or "courses," resonant linkages of images and meanings — obviously
For the Fon, whose system of Fa divination is very similar to the Yoruba's Ifa,
Fa is destiny, the pattern of the day, the individual and the cosmos. Each
person has an individual Fa, just as each person has an individual Legba.
Because Legba is the only god who knows the "alphabet of Mawu," he
is "sent by Mawu to bring to each individual his Fa, for it is necessary
that a man should know the writing which Mawu has used to create him."
Sometime before Ifa existed, a Yoruba myth goes, a declining human race had stopped sacrificing to their gods, and the gods were hungry. So Eshu decided to give humans something that would make them want to live. He journeyed to a palm tree, and there the monkeys gave him sixteen palm nuts and told him to go around the world so that he might hear "sixteen saying in each of the sixteen places." He did so, and then gave the knowledge to men through Ifa, the "sixteen places" being the sixteen primary odu and the sixteen palm nuts.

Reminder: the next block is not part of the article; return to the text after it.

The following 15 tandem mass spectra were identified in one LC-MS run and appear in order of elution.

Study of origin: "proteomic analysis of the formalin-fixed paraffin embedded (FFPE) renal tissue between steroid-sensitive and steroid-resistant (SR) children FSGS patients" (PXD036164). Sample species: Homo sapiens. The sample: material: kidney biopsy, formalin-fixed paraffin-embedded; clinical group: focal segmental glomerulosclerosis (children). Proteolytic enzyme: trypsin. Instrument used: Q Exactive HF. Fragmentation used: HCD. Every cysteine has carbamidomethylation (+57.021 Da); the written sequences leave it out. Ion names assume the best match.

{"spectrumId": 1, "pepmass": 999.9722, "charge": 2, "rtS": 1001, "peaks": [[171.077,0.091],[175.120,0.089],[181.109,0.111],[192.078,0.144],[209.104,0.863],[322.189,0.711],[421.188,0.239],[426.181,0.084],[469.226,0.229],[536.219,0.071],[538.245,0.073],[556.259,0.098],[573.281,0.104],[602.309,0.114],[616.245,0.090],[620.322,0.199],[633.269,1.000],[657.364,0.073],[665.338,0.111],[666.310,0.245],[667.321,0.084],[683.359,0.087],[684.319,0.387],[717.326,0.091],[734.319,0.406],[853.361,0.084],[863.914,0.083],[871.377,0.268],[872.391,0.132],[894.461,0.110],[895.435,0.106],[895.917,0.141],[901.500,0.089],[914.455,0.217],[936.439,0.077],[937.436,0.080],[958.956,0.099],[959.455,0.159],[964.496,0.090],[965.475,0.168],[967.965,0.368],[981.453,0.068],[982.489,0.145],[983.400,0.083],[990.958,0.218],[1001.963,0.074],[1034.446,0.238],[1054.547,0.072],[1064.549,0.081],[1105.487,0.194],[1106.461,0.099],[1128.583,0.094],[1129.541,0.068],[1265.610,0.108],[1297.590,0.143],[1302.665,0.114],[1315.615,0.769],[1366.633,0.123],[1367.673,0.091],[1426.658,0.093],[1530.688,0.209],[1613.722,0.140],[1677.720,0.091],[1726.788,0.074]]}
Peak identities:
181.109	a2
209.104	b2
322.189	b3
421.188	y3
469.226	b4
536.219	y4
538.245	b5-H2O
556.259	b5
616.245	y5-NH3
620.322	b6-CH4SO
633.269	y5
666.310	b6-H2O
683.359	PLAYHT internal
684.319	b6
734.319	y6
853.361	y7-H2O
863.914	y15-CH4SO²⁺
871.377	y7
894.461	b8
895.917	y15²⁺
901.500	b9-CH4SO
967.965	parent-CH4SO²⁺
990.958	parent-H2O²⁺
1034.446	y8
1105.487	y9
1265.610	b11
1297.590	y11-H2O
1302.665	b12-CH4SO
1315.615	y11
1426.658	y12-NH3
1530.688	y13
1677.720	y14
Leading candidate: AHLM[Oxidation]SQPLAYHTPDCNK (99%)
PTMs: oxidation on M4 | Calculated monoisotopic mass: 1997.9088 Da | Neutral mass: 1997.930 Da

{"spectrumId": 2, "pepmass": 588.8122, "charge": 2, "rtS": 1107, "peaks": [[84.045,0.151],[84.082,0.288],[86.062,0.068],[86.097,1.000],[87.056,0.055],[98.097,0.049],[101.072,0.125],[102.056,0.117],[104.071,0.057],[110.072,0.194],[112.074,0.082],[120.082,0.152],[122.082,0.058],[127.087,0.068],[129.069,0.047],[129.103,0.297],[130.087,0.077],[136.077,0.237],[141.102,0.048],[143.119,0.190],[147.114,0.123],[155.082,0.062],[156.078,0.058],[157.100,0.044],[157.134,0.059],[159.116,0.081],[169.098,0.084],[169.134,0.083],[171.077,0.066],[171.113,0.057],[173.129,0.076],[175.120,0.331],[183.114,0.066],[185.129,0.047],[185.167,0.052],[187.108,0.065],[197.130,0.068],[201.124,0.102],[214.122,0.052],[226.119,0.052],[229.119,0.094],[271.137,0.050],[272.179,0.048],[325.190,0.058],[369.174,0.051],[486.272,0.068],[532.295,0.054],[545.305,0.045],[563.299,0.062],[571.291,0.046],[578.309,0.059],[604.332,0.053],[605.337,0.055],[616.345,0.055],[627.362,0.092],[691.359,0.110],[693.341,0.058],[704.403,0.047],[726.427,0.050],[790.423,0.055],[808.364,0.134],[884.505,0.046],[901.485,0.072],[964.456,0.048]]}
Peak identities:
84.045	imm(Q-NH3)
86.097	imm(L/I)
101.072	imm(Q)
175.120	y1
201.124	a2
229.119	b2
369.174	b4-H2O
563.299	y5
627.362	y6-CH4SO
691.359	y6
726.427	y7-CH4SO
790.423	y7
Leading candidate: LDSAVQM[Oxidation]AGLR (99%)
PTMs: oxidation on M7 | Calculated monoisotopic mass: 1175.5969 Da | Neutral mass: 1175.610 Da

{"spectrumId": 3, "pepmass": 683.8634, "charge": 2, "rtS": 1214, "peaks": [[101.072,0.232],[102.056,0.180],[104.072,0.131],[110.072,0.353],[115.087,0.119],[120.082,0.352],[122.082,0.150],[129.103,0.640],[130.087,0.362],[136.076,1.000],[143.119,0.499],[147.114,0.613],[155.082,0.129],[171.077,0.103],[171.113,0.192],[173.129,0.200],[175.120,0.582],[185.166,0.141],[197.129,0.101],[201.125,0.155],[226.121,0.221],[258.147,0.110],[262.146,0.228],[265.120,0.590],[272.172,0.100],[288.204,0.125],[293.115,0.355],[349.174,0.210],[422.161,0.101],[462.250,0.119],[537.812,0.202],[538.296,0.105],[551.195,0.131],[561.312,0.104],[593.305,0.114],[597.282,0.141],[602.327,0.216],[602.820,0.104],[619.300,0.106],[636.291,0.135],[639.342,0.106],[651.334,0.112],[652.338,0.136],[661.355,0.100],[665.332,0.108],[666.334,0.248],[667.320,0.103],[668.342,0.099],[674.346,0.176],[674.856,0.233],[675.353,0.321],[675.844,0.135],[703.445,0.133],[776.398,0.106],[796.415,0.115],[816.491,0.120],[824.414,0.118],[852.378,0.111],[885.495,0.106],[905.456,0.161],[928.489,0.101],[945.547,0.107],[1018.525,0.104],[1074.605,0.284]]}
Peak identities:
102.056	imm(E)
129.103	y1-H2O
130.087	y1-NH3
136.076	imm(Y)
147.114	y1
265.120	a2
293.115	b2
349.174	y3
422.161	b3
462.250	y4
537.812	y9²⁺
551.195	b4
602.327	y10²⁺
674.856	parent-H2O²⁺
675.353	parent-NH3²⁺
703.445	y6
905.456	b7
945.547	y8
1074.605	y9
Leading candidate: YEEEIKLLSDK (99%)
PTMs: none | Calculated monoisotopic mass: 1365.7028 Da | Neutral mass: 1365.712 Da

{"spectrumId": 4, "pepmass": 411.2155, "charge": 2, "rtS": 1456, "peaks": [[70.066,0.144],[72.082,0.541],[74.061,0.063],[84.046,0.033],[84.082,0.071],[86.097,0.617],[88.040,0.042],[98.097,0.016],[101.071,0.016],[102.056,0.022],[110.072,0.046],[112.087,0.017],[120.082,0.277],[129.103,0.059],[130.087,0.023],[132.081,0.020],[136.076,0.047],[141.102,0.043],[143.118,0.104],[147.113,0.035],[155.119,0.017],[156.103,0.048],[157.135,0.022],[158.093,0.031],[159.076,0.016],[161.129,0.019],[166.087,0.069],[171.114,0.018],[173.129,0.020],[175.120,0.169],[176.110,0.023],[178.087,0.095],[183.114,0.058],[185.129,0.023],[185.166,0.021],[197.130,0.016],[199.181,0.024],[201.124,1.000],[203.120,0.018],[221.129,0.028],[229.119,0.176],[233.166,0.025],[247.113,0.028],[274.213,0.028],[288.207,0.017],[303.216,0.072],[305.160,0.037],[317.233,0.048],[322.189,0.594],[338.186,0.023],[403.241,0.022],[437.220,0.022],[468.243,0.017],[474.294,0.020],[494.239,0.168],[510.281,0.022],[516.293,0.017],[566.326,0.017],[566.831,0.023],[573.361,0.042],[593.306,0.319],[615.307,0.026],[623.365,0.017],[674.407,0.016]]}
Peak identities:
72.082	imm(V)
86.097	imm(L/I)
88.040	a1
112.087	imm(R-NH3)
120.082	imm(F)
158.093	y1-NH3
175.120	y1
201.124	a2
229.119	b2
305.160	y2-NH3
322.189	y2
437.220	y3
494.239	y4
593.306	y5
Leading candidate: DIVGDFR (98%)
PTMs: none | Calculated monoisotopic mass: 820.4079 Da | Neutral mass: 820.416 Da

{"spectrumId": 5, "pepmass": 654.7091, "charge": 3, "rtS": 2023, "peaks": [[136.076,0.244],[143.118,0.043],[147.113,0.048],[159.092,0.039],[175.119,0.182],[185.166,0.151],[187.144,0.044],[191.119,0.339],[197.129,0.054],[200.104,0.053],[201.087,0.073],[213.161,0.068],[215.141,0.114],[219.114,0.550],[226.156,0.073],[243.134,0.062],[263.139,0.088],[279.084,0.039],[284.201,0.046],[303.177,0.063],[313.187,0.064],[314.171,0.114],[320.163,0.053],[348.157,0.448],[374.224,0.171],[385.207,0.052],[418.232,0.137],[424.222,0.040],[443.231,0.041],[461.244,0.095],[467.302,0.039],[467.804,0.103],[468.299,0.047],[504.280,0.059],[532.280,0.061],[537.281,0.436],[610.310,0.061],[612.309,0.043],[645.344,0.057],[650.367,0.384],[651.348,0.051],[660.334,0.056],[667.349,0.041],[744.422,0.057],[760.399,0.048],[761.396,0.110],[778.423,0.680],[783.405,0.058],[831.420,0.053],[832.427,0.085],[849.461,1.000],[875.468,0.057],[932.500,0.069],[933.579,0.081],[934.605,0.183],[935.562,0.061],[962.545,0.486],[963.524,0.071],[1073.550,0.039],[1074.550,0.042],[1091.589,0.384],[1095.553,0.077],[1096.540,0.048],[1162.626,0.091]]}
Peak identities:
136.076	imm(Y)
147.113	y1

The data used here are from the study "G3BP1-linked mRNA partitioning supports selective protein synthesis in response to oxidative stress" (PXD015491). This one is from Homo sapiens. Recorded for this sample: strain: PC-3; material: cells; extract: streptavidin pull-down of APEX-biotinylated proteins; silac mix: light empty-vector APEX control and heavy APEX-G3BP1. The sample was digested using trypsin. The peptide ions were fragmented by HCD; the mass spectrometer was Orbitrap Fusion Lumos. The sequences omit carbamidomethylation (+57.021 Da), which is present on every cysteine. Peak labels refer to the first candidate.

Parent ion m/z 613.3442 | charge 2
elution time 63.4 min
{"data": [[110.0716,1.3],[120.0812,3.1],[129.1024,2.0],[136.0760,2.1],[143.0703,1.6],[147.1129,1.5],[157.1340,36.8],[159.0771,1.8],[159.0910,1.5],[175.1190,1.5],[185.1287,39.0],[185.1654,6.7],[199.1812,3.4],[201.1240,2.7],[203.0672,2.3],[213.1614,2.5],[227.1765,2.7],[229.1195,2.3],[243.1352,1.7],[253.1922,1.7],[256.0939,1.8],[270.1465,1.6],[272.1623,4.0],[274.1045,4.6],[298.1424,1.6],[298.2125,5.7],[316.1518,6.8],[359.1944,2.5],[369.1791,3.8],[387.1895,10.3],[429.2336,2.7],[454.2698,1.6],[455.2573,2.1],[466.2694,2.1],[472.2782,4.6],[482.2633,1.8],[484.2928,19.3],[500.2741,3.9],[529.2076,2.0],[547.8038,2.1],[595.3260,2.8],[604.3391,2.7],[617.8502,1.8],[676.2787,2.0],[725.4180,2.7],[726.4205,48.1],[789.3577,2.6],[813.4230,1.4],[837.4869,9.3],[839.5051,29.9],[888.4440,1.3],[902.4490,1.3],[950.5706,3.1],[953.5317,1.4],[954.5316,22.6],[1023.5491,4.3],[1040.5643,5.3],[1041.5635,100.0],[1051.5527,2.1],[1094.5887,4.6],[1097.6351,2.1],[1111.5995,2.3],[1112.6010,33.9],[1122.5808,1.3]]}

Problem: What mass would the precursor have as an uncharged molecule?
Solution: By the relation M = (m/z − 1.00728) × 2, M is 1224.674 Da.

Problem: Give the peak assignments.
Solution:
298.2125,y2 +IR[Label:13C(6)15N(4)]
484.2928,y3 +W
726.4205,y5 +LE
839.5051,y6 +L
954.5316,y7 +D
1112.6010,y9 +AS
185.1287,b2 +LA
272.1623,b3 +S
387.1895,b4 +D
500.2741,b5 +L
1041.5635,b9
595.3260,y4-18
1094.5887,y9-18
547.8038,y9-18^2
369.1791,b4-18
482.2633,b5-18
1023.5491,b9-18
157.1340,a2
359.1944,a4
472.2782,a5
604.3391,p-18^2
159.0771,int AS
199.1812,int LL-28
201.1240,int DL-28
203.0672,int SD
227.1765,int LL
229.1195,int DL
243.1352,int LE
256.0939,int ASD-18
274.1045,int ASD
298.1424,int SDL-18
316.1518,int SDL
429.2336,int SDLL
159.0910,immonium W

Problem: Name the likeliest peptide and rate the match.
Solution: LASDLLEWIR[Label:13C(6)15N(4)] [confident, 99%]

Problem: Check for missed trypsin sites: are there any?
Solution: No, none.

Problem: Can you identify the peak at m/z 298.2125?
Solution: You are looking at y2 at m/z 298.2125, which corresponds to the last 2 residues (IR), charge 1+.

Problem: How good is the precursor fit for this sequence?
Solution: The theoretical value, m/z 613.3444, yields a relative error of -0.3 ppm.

This myth again demonstrate the reciprocal relationship between man and gods; it is said that without Eshu, the gods would always go hungry, for he tricks men into disastrous defiance so that they will then need to sacrifice to win back the gods' favor. But it also emphasizes Eshu's character as a mediator and a speedy messenger, who places himself between different perspectives and collects messages.